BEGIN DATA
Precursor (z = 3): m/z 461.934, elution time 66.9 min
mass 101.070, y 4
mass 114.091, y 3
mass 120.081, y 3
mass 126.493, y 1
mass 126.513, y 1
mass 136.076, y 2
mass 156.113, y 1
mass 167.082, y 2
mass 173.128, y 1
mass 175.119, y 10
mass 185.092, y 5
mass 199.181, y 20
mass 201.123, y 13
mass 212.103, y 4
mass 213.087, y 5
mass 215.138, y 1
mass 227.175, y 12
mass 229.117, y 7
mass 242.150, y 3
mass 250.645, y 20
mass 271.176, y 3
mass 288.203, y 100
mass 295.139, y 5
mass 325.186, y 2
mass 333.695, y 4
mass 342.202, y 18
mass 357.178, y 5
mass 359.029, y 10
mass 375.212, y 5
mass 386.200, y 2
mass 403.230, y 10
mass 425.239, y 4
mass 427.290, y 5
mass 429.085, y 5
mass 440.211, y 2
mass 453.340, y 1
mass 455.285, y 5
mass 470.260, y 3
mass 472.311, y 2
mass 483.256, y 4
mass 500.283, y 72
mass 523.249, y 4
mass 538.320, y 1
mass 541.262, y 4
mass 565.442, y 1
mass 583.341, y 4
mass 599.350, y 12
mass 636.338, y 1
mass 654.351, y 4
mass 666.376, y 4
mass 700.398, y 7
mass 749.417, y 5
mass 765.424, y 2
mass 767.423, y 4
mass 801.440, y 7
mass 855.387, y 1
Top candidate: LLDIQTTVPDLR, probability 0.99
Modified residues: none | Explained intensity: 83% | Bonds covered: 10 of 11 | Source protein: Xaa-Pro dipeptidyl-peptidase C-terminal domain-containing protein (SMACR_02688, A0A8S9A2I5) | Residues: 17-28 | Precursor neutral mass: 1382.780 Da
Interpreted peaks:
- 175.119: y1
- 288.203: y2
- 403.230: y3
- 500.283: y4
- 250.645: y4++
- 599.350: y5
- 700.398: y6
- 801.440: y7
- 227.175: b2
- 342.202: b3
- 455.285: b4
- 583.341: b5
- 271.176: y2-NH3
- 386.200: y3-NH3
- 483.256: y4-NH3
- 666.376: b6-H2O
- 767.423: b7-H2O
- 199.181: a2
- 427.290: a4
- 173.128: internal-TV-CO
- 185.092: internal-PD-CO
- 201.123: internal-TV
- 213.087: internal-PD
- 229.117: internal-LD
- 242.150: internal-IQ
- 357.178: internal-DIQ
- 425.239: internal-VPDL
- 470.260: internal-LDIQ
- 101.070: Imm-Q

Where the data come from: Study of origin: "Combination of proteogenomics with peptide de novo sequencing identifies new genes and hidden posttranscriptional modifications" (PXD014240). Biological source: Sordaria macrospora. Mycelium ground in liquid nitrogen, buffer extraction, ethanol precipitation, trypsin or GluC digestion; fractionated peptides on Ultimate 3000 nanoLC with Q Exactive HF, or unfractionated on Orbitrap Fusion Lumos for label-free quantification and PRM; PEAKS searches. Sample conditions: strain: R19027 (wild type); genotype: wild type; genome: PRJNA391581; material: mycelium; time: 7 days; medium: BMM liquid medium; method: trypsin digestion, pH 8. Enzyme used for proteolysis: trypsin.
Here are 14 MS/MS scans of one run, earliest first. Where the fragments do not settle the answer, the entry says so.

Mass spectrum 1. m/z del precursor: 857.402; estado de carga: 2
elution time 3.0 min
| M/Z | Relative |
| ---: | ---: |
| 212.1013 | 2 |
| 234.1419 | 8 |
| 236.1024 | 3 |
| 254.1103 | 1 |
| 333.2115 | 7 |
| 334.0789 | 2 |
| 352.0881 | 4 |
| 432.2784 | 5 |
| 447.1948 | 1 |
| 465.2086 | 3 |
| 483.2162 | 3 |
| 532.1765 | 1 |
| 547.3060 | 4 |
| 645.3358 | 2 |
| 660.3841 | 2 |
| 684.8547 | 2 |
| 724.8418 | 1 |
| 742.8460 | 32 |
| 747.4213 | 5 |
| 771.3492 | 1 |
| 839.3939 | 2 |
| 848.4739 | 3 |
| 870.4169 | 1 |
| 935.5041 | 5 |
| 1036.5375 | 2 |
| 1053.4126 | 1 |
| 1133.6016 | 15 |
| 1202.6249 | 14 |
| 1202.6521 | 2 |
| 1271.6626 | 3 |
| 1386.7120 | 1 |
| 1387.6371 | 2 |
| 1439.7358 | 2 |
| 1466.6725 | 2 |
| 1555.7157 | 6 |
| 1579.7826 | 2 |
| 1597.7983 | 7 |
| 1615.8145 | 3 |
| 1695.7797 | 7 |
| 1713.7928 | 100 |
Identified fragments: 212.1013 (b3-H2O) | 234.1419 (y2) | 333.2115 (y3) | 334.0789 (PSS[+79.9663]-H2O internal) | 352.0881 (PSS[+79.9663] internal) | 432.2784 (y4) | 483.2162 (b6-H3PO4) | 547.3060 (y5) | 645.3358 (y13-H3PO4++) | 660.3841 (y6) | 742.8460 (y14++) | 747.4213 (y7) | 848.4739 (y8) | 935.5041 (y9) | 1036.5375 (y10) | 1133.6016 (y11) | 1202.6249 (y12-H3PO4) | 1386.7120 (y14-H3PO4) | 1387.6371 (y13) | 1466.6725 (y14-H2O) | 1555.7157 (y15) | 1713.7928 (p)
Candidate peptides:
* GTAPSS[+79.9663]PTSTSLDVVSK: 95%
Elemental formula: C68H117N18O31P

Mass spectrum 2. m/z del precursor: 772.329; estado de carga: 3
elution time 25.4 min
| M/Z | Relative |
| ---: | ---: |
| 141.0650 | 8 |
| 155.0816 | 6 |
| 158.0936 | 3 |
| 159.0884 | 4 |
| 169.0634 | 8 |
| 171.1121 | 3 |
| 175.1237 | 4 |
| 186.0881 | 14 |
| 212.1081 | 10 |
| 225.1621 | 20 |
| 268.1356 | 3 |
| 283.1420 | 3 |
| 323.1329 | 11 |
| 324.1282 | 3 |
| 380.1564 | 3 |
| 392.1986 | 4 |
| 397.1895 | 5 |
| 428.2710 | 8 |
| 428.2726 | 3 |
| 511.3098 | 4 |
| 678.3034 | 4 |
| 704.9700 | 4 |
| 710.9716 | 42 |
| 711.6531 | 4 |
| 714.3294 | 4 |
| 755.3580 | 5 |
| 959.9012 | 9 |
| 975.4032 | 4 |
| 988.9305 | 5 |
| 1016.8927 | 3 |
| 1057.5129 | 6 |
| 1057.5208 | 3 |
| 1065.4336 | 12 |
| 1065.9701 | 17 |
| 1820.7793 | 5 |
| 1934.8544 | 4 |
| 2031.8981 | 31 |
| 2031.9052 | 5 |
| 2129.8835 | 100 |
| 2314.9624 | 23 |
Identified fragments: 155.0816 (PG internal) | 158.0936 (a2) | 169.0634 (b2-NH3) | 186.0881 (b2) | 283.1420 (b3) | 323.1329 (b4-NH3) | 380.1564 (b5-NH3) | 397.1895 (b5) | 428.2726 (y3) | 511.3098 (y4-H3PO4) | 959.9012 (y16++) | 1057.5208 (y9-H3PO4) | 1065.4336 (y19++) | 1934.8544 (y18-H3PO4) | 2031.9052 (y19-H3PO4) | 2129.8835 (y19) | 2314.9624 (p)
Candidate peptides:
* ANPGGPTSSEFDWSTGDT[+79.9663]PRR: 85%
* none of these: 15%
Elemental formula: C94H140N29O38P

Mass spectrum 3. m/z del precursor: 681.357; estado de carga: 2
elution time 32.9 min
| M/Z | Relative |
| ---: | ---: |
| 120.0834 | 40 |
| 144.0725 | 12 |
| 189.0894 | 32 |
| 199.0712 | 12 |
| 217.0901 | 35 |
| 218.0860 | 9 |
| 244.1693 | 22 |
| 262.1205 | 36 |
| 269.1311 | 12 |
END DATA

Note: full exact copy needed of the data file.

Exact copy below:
Precursor (z = 3): m/z 461.934, elution time 66.9 min
mass 101.070, y 4
mass 114.091, y 3
mass 120.081, y 3
mass 126.493, y 1
mass 126.513, y 1
mass 136.076, y 2
mass 156.113, y 1
mass 167.082, y 2
mass 173.128, y 1
mass 175.119, y 10
mass 185.092, y 5
mass 199.181, y 20
mass 201.123, y 13
mass 212.103, y 4
mass 213.087, y 5
mass 215.138, y 1
mass 227.175, y 12
mass 229.117, y 7
mass 242.150, y 3
mass 250.645, y 20
mass 271.176, y 3
mass 288.203, y 100
mass 295.139, y 5
mass 325.186, y 2
mass 333.695, y 4
mass 342.202, y 18
mass 357.178, y 5
mass 359.029, y 10
mass 375.212, y 5
mass 386.200, y 2
mass 403.230, y 10
mass 425.239, y 4
mass 427.290, y 5
mass 429.085, y 5
mass 440.211, y 2
mass 453.340, y 1
mass 455.285, y 5
mass 470.260, y 3
mass 472.311, y 2
mass 483.256, y 4
mass 500.283, y 72
mass 523.249, y 4
mass 538.320, y 1
mass 541.262, y 4
mass 565.442, y 1
mass 583.341, y 4
mass 599.350, y 12
mass 636.338, y 1
mass 654.351, y 4
mass 666.376, y 4
mass 700.398, y 7
mass 749.417, y 5
mass 765.424, y 2
mass 767.423, y 4
mass 801.440, y 7
mass 855.387, y 1
Top candidate: LLDIQTTVPDLR, probability 0.99
Modified residues: none | Explained intensity: 83% | Bonds covered: 10 of 11 | Source protein: Xaa-Pro dipeptidyl-peptidase C-terminal domain-containing protein (SMACR_02688, A0A8S9A2I5) | Residues: 17-28 | Precursor neutral mass: 1382.780 Da
Interpreted peaks:
- 175.119: y1
- 288.203: y2
- 403.230: y3
- 500.283: y4
- 250.645: y4++
- 599.350: y5
- 700.398: y6
- 801.440: y7
- 227.175: b2
- 342.202: b3
- 455.285: b4
- 583.341: b5
- 271.176: y2-NH3
- 386.200: y3-NH3
- 483.256: y4-NH3
- 666.376: b6-H2O
- 767.423: b7-H2O
- 199.181: a2
- 427.290: a4
- 173.128: internal-TV-CO
- 185.092: internal-PD-CO
- 201.123: internal-TV
- 213.087: internal-PD
- 229.117: internal-LD
- 242.150: internal-IQ
- 357.178: internal-DIQ
- 425.239: internal-VPDL
- 470.260: internal-LDIQ
- 101.070: Imm-Q

Where the data come from: Study of origin: "Combination of proteogenomics with peptide de novo sequencing identifies new genes and hidden posttranscriptional modifications" (PXD014240). Biological source: Sordaria macrospora. Mycelium ground in liquid nitrogen, buffer extraction, ethanol precipitation, trypsin or GluC digestion; fractionated peptides on Ultimate 3000 nanoLC with Q Exactive HF, or unfractionated on Orbitrap Fusion Lumos for label-free quantification and PRM; PEAKS searches. Sample conditions: strain: R19027 (wild type); genotype: wild type; genome: PRJNA391581; material: mycelium; time: 7 days; medium: BMM liquid medium; method: trypsin digestion, pH 8. Enzyme used for proteolysis: trypsin.
Here are 14 MS/MS scans of one run, earliest first. Where the fragments do not settle the answer, the entry says so.

Mass spectrum 1. m/z del precursor: 857.402; estado de carga: 2
elution time 3.0 min
| M/Z | Relative |
| ---: | ---: |
| 212.1013 | 2 |
| 234.1419 | 8 |
| 236.1024 | 3 |
| 254.1103 | 1 |
| 333.2115 | 7 |
| 334.0789 | 2 |
| 352.0881 | 4 |
| 432.2784 | 5 |
| 447.1948 | 1 |
| 465.2086 | 3 |
| 483.2162 | 3 |
| 532.1765 | 1 |
| 547.3060 | 4 |
| 645.3358 | 2 |
| 660.3841 | 2 |
| 684.8547 | 2 |
| 724.8418 | 1 |
| 742.8460 | 32 |
| 747.4213 | 5 |
| 771.3492 | 1 |
| 839.3939 | 2 |
| 848.4739 | 3 |
| 870.4169 | 1 |
| 935.5041 | 5 |
| 1036.5375 | 2 |
| 1053.4126 | 1 |
| 1133.6016 | 15 |
| 1202.6249 | 14 |
| 1202.6521 | 2 |
| 1271.6626 | 3 |
| 1386.7120 | 1 |
| 1387.6371 | 2 |
| 1439.7358 | 2 |
| 1466.6725 | 2 |
| 1555.7157 | 6 |
| 1579.7826 | 2 |
| 1597.7983 | 7 |
| 1615.8145 | 3 |
| 1695.7797 | 7 |
| 1713.7928 | 100 |
Identified fragments: 212.1013 (b3-H2O) | 234.1419 (y2) | 333.2115 (y3) | 334.0789 (PSS[+79.9663]-H2O internal) | 352.0881 (PSS[+79.9663] internal) | 432.2784 (y4) | 483.2162 (b6-H3PO4) | 547.3060 (y5) | 645.3358 (y13-H3PO4++) | 660.3841 (y6) | 742.8460 (y14++) | 747.4213 (y7) | 848.4739 (y8) | 935.5041 (y9) | 1036.5375 (y10) | 1133.6016 (y11) | 1202.6249 (y12-H3PO4) | 1386.7120 (y14-H3PO4) | 1387.6371 (y13) | 1466.6725 (y14-H2O) | 1555.7157 (y15) | 1713.7928 (p)
Candidate peptides:
* GTAPSS[+79.9663]PTSTSLDVVSK: 95%
Elemental formula: C68H117N18O31P

Mass spectrum 2. m/z del precursor: 772.329; estado de carga: 3
elution time 25.4 min
| M/Z | Relative |
| ---: | ---: |
| 141.0650 | 8 |
| 155.0816 | 6 |
| 158.0936 | 3 |
| 159.0884 | 4 |
| 169.0634 | 8 |
| 171.1121 | 3 |
| 175.1237 | 4 |
| 186.0881 | 14 |
| 212.1081 | 10 |
| 225.1621 | 20 |
| 268.1356 | 3 |
| 283.1420 | 3 |
| 323.1329 | 11 |
| 324.1282 | 3 |
| 380.1564 | 3 |
| 392.1986 | 4 |
| 397.1895 | 5 |
| 428.2710 | 8 |
| 428.2726 | 3 |
| 511.3098 | 4 |
| 678.3034 | 4 |
| 704.9700 | 4 |
| 710.9716 | 42 |
| 711.6531 | 4 |
| 714.3294 | 4 |
| 755.3580 | 5 |
| 959.9012 | 9 |
| 975.4032 | 4 |
| 988.9305 | 5 |
| 1016.8927 | 3 |
| 1057.5129 | 6 |
| 1057.5208 | 3 |
| 1065.4336 | 12 |
| 1065.9701 | 17 |
| 1820.7793 | 5 |
| 1934.8544 | 4 |
| 2031.8981 | 31 |
| 2031.9052 | 5 |
| 2129.8835 | 100 |
| 2314.9624 | 23 |
Identified fragments: 155.0816 (PG internal) | 158.0936 (a2) | 169.0634 (b2-NH3) | 186.0881 (b2) | 283.1420 (b3) | 323.1329 (b4-NH3) | 380.1564 (b5-NH3) | 397.1895 (b5) | 428.2726 (y3) | 511.3098 (y4-H3PO4) | 959.9012 (y16++) | 1057.5208 (y9-H3PO4) | 1065.4336 (y19++) | 1934.8544 (y18-H3PO4) | 2031.9052 (y19-H3PO4) | 2129.8835 (y19) | 2314.9624 (p)
Candidate peptides:
* ANPGGPTSSEFDWSTGDT[+79.9663]PRR: 85%
* none of these: 15%
Elemental formula: C94H140N29O38P

Mass spectrum 3. m/z del precursor: 681.357; estado de carga: 2
elution time 32.9 min
| M/Z | Relative |
| ---: | ---: |
| 120.0834 | 40 |
| 144.0725 | 12 |
| 189.0894 | 32 |
| 199.0712 | 12 |
| 217.0901 | 35 |
| 218.0860 | 9 |
| 244.1693 | 22 |
| 262.1205 | 36 |
| 269.1311 | 12 |